View of the southern side of the town.
Coordinates: 36°18′13″N 43°24′46″E / 36.30361°N 43.41278°E / 36.30361; 43.41278Coordinates: 36°18′13″N 43°24′46″E / 36.30361°N 43.41278°E / 36.30361; 43.41278
Country Iraq
Governorate Ninawa
Municipality Al-Hamdaniya
Population (2015)
  Total 0
  10,000 prior to ISIS invasion
Time zone GMT +3

Karemlash (Syriac: ܟܪܡܠܫ, Arabic: كرمليس; also spelled Karemles, Karemlish) is an ancient Assyrian town in northern Iraq located less than 18 miles (29 km) south east of Mosul.

It is surrounded by many hills that along with it made up the historical Assyrian city of Kar-Mullissi (written URU.kar-dNIN.LÍL[1]), which means "the city of Mullissu" in Akkadian. Residents of the town fled for Iraqi Kurdistan following the invasion of the town by ISIS in August 2014. The town was liberated by Iraqi Security Forces from ISIS rule on October 24, 2016 as part of the larger Battle of Mosul.


There are between 600 and 650 families in Karemlash. The vast majority of the population is ethnically Assyrian. Historically, the population was mostly part of the Church of the East; however, many converted to Catholicism in the late 18th and early 19th centuries. Today, the inhabitants of Karemlash are mainly members of the Chaldean Catholic Church, but there are also members of the Syriac Orthodox Church and the Assyrian Church of the East.


Karemlash is believed to be among the first human colonies. Hence, it was visited by almost all Mesopotamian archaeologists searching for the ruins of old Assyria and Babylonia. The first person to excavate in the hills of Karemlash was the Englishman Austen Henry Layard in 1846. Many relief sculptures with cuneiform scripts were found in Tel Ghanim and Tel Barbara (two of the hill surrounding Karemlash). On them were found the names of Assyrian Kings of Sargon and Shalmensar. The remains of an Assyrian temple were found at Tel Barbara, and the remains of an Assyrian palace were found at Tel Ghanim.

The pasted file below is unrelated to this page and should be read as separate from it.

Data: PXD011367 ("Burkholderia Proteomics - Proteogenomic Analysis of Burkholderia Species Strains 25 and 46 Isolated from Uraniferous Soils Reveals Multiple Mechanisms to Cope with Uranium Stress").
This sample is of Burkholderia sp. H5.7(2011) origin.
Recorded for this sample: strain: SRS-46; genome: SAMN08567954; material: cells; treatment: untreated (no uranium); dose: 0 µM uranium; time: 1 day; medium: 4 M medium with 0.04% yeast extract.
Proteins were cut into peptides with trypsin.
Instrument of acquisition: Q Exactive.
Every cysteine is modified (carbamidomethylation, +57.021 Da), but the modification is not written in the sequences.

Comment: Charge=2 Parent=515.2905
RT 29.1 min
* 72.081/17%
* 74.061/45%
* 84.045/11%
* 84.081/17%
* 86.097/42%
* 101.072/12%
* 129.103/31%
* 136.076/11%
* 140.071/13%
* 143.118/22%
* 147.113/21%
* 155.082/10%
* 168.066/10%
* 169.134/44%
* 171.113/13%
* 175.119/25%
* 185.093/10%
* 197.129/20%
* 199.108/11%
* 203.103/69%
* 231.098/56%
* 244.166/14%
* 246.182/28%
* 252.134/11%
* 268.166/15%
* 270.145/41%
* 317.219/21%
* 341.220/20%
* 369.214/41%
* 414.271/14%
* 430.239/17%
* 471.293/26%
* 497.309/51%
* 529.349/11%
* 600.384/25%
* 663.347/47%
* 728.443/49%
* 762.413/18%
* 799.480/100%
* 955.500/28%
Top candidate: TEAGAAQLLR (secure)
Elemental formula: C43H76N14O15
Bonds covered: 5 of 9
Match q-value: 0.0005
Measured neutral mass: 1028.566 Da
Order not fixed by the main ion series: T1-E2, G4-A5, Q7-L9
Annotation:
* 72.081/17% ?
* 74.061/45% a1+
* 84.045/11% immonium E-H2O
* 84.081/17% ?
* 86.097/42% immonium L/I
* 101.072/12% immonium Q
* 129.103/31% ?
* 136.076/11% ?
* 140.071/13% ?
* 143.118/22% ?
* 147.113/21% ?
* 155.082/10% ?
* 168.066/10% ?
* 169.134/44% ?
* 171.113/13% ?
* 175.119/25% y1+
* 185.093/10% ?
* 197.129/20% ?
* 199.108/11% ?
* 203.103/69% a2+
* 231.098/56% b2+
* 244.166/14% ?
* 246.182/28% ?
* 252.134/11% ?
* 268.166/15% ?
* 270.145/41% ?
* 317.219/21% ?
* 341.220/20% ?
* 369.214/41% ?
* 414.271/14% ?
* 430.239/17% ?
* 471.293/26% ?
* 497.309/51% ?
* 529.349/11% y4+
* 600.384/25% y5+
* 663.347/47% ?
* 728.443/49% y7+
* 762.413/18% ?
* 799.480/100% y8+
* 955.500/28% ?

Karemlash lost its important stature during the era of Shalmaneser III (859 – 824 BC), whose son Assur-danin-pal led a rebellion against his father along with another 27 cities. His father empowered his other brother, Shamshi-Adad V, the Governor of Kalah (Nimrud). The civil war lasted for four years, from 827 to 824 BC. With the end of the rebellion, however, Karemlash's neighbor Nimrud did not survive the ravages of the war. Karemlash was so impacted by that rebellion that its people left and it was given the name of "Oro-Karmash", meaning "The Ruined City". Karemlash is still referred to by its Assyrian neighbors as "Karmash". However, Karemlash was reinvigorated during the reigns of Kings Shalmaneser V (726 – 722 BC) and Sargon II (722 – 705 BC), who used it as his temporary capital.

The Battle of Karemlash 331 BC

This great historical battle between the Greek Alexander of Macedonia and the Persian Emperor Darius III ended with the defeat of the latter and the ushering of the Greek reign over the Near East. Karemlash at the time was called Ko-Komle (which meant in Aramaic "The Camels' Square") after the death of most of the camels of the Persian Emperor Daryos Dara I around the city due to their exhaustion. Hence, historically the Battle of Karamlish is known as the Battle of Ko-Komle.

Patriarchal seat of the Church of the East

Karemlash was the seat of the Nestorian patriarch Denha II (1336/7–1381/2) for at least part of his reign. The continuator of the Ecclesiastical History of Bar Hebraeus mentions several contacts between Denha II and the Jacobite church in Karamlish between 1358 and 1364. At this period Karemlash had Jacobite and Armenian communities alongside its Nestorian majority, and its village chiefs styled themselves 'emirs'. The prosperity enjoyed by the village during the reign of Denha II presumably came to an end when the patriarchate was relocated to Mosul at an unknown date in the fourteenth or fifteenth century.[2]

Karemlash as center of principality